The Dallas Cowboys have had their share of ups and downs on yet another roller coaster of a season.
And as with most of their December games, this week's showdown versus the Pittsburgh Steelers will play a major role in determining the Cowboys' playoff fate.
But regardless of the outcome of the game, the Cowboys season should not go down as a failure—even though the media might portray it as such.
What follows are ten positive lessons the Cowboys can take from 2012.
They say that injuries are never an excuse but...
The injuries that the Dallas Cowboys have suffered this season, especially on the defensive side of the ball, have been hard to fathom.
Safety Barry Church was gone first, and then heart-and-soul linebacker Sean Lee followed shortly thereafter.
And just when it looked like Bruce Carter was going to solve all of the lingering defensive issues, down he went.
Toss in DeMarco Murray, Jay Ratliff, Orlando Scandrick, Phil Costa, Kenyon Coleman and even punter Chris Jones, and you start to get an idea of just how much of an impediment all these injuries added up to be.
But it can't be worse in 2013...right?
The Cowboys made waves in the most recent edition of the NFL draft, by trading up to nab LSU cornerback Morris Claiborne.
And after starting and holding his own in every game of this 2012 season, it's safe to say that the rookie has made the Cowboys move pay off.
According to Matt Williamson of ESPN, Claiborne is one of the "few players in the league with true shut-down potential."
That type of player is worth a top draft pick and should fit in Rob Ryan's defensive scheme for years to come.
Coming into the year with talks of whether or not the Cowboys would sign Tony Romo to a contract extension, Romo opted to push the negotiations off until the offseason.
Despite and up-and-down start to the season, it has become pretty clear that the Cowboys need to re-sign Tony Romo.
Quite frankly, he's performed admirably despite one of the most porous offensive lines in the NFL.
As a team, the Cowboys still manage to rank eighth in the league in passing yards, despite the aforementioned offensive line woes.
That statistic clearly points to Romo as the glue holding the team together—not the man holding them back.
Anthony Spencer came into the season with the Cowboys giving him a franchise tag, and many wondering what his future was going to be with the organization.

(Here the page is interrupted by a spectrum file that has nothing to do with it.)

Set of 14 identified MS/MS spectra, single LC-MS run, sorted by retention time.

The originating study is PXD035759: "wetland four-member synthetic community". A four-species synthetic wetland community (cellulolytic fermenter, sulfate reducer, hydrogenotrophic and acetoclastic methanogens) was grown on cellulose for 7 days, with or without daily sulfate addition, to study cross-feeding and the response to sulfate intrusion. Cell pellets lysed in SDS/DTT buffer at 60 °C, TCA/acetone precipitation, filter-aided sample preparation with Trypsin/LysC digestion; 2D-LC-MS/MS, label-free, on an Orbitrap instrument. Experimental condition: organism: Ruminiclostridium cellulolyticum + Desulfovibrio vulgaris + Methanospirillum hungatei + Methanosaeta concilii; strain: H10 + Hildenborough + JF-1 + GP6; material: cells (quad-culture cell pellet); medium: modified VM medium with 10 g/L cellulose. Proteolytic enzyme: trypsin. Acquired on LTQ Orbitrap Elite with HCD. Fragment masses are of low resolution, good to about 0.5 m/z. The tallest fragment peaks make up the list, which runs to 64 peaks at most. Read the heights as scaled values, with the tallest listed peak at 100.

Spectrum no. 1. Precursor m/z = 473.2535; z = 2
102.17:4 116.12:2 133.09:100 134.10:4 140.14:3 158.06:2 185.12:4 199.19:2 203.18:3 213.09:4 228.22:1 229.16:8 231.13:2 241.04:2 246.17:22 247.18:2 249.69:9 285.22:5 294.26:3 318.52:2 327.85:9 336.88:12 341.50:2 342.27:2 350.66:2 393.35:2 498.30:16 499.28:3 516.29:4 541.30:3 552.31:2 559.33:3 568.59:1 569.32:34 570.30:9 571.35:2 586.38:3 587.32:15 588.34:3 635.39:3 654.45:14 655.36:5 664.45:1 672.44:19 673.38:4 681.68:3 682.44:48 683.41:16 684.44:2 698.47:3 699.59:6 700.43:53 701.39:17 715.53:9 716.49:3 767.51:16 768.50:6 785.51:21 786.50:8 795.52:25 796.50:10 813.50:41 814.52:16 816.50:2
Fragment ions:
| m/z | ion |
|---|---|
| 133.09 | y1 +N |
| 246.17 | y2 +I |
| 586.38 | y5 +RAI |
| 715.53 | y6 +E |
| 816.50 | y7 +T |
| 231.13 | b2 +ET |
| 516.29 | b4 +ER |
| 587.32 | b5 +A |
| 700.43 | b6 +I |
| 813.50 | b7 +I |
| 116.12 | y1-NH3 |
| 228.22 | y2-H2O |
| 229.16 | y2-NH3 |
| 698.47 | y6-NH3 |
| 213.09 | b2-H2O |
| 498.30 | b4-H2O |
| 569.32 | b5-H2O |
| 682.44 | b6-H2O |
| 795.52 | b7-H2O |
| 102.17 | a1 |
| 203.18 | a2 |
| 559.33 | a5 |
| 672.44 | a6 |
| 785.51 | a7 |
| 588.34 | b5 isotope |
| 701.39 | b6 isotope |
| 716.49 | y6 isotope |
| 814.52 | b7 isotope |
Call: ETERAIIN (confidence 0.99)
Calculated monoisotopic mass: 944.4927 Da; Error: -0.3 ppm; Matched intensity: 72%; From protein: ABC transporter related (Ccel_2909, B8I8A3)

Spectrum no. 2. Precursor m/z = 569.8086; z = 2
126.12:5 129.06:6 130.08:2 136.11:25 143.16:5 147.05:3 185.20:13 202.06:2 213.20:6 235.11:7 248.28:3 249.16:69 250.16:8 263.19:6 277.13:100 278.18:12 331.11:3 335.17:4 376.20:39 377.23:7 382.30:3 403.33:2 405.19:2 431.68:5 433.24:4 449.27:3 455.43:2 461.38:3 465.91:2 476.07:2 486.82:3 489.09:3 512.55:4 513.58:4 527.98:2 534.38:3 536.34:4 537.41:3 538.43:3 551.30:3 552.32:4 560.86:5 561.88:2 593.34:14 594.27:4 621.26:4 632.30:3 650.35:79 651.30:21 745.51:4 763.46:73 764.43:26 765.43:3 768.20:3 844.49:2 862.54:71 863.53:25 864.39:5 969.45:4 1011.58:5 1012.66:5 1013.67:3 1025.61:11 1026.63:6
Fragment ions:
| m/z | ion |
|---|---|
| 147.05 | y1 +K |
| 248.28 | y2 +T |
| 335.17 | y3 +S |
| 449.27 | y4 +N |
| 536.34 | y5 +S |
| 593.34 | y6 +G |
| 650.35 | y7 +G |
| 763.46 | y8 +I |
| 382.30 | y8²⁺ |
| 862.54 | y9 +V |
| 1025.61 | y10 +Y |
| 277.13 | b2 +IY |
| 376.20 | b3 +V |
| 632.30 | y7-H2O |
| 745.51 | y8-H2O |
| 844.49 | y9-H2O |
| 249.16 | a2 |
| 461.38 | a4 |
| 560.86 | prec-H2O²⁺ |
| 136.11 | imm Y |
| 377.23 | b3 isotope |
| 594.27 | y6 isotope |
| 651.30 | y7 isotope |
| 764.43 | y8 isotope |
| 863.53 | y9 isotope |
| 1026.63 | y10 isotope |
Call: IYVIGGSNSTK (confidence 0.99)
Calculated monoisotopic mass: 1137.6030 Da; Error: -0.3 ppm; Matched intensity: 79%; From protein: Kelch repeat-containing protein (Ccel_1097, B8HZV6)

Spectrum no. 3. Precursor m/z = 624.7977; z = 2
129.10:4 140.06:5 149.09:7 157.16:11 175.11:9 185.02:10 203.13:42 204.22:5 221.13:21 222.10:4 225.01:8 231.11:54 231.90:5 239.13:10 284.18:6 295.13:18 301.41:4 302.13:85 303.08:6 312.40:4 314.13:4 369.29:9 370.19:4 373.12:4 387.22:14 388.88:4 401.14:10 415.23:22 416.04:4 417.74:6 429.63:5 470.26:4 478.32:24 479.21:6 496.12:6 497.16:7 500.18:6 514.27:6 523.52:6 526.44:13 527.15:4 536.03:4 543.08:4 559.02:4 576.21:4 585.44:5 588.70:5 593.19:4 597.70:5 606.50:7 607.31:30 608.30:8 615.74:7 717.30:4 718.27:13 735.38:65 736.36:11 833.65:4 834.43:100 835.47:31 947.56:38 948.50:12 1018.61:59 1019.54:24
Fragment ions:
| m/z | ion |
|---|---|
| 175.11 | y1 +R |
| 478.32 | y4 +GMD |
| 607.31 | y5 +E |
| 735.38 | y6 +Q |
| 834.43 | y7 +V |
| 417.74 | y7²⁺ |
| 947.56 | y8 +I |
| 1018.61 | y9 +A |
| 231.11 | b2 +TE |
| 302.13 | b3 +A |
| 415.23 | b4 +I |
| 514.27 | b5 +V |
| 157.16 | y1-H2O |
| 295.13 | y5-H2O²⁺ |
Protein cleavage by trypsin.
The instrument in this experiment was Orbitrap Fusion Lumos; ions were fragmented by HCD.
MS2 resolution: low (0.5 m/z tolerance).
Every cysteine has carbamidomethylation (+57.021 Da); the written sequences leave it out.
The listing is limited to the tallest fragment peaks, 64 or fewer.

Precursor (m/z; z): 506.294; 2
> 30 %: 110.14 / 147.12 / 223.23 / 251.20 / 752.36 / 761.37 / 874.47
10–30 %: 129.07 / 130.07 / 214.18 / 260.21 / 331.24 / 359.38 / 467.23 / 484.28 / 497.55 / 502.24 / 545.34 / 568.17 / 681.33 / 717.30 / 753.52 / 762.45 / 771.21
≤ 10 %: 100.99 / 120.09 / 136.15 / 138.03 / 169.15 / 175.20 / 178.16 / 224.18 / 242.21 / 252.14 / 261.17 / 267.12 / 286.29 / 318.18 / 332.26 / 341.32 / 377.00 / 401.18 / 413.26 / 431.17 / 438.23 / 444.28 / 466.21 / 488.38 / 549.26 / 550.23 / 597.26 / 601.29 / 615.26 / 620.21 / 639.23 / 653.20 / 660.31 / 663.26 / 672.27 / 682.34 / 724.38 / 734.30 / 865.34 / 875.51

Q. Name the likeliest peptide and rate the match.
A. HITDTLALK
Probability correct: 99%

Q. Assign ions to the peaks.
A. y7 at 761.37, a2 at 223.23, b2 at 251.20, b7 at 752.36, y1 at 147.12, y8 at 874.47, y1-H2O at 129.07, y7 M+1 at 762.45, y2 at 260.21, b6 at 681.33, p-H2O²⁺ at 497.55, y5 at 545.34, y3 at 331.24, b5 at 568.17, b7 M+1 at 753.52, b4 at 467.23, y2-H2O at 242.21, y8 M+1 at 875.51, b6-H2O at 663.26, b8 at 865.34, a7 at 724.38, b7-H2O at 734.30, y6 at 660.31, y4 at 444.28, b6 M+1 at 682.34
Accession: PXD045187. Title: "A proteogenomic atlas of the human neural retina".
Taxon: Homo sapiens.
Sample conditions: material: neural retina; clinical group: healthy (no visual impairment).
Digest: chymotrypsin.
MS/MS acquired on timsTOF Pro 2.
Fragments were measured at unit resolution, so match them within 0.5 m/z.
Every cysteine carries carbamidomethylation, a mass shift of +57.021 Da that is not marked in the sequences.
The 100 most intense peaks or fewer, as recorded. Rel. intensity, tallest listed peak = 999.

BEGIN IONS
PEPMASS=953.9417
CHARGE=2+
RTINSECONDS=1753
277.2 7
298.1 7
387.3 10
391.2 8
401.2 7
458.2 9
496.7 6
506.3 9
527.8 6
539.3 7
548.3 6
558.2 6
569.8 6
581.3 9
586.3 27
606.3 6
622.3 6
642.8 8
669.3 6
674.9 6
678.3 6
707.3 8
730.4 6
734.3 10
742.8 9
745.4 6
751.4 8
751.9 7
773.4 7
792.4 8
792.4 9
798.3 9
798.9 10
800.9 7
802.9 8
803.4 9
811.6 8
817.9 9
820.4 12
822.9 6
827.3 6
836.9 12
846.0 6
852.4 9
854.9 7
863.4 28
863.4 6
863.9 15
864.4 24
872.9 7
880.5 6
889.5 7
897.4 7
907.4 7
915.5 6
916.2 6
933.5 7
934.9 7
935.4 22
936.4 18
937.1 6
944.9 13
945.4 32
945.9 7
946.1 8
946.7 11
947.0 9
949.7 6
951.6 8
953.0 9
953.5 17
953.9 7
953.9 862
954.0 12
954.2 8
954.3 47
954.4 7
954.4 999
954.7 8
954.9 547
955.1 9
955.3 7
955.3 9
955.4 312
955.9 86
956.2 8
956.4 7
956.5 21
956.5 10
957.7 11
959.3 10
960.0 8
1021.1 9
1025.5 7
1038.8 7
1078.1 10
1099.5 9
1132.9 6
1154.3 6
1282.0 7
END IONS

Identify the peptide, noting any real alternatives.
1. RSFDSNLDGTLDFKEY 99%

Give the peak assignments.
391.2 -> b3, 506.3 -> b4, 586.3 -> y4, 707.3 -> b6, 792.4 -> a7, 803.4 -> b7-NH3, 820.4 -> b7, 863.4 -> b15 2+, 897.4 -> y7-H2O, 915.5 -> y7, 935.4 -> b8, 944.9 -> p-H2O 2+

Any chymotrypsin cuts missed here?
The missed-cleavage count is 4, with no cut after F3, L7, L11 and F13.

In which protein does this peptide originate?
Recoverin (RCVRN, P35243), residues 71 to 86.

Due to the extensive injury list that the Cowboys have sported this season, Spencer has proven his worth.
One of the coaches who has been constantly on and off the proverbial hot seat ever since taking the Cowboys job, Jason Garrett finally showed that he belonged as an NFL head coach with a signature victory over the Cincinnati Bengals.
An emotionally depleted Cowboys team marched into a hostile Cincinnati environment and came away with a hard-fought victory.
With the season hanging in the balance, the Cowboys found themselves trailing by nine with nine minutes to play.
Then by doing what Jason Garrett preaches as "the little things," the 'Boys managed to come out on top. It was a clutch win for Garrett and the crew—a win that showed Jason Garrett belonged and that his team was finally buying into his philosophy.
While the Cowboys offensive line has been absolutely abysmal all season long, left tackle Tyron Smith has stood out as the lone bright spot.
Though he's been inconsistent at times, Smith has done a admirable job protecting Romo's blind side, and he certainly has proven to be a building block with whom the Cowboys can begin their offensive line reconstruction.
Still ranking as the most accurate kicker in NFL history, Dan Bailey just keeps on doing his thing.
He flashed more of his steely nerve with his game-winning 40-yarder against the Bengals on Sunday, and he's perfect on the season from inside 50 yards.
Not too shabby for a 24-year-old. Looks like the Cowboys are set at kicker for the next decade.
The fractured finger issue that Dez Bryant has been dealing with all week has been a big issue for one reason—Bryant has been unstoppable lately.
Without Bryant on the field, the Cowboys offense would be dramatically different. His seven touchdown catches over his past five games are a telling stat to just how big a force he's become.
Though the "Dez Rules" seemed ridiculous at the beginning of the season, they do sure seem to be paying off now, don't they?
Already a pass-first offense, the absence of DeMarco Murray brought the effectiveness of the Cowboys' rushing attack to an all-time low.
But his return against the Bengals on Sunday reminded everyone just how special a player he can be.
Sure, his 21 carries for 53 yards didn't blow anyone away, but it was his big-time runs when his team needed them most that proved that a healthy DeMarco Murray is a franchise running back.
If it hadn't been for a series of unfortunate injuries, the Cowboys defense would be loving life at the linebacker position right about now.
Unfortunately for Cowboy fans, the return of All-Pro-To-Be linebackers Bruce Carter and Sean Lee will have to wait until next season.
But based on the stellar play that both provided in 2012, the Cowboys know they will be in for something special when Lee and Carter reunite on the defensive side of the ball for the seasons to come.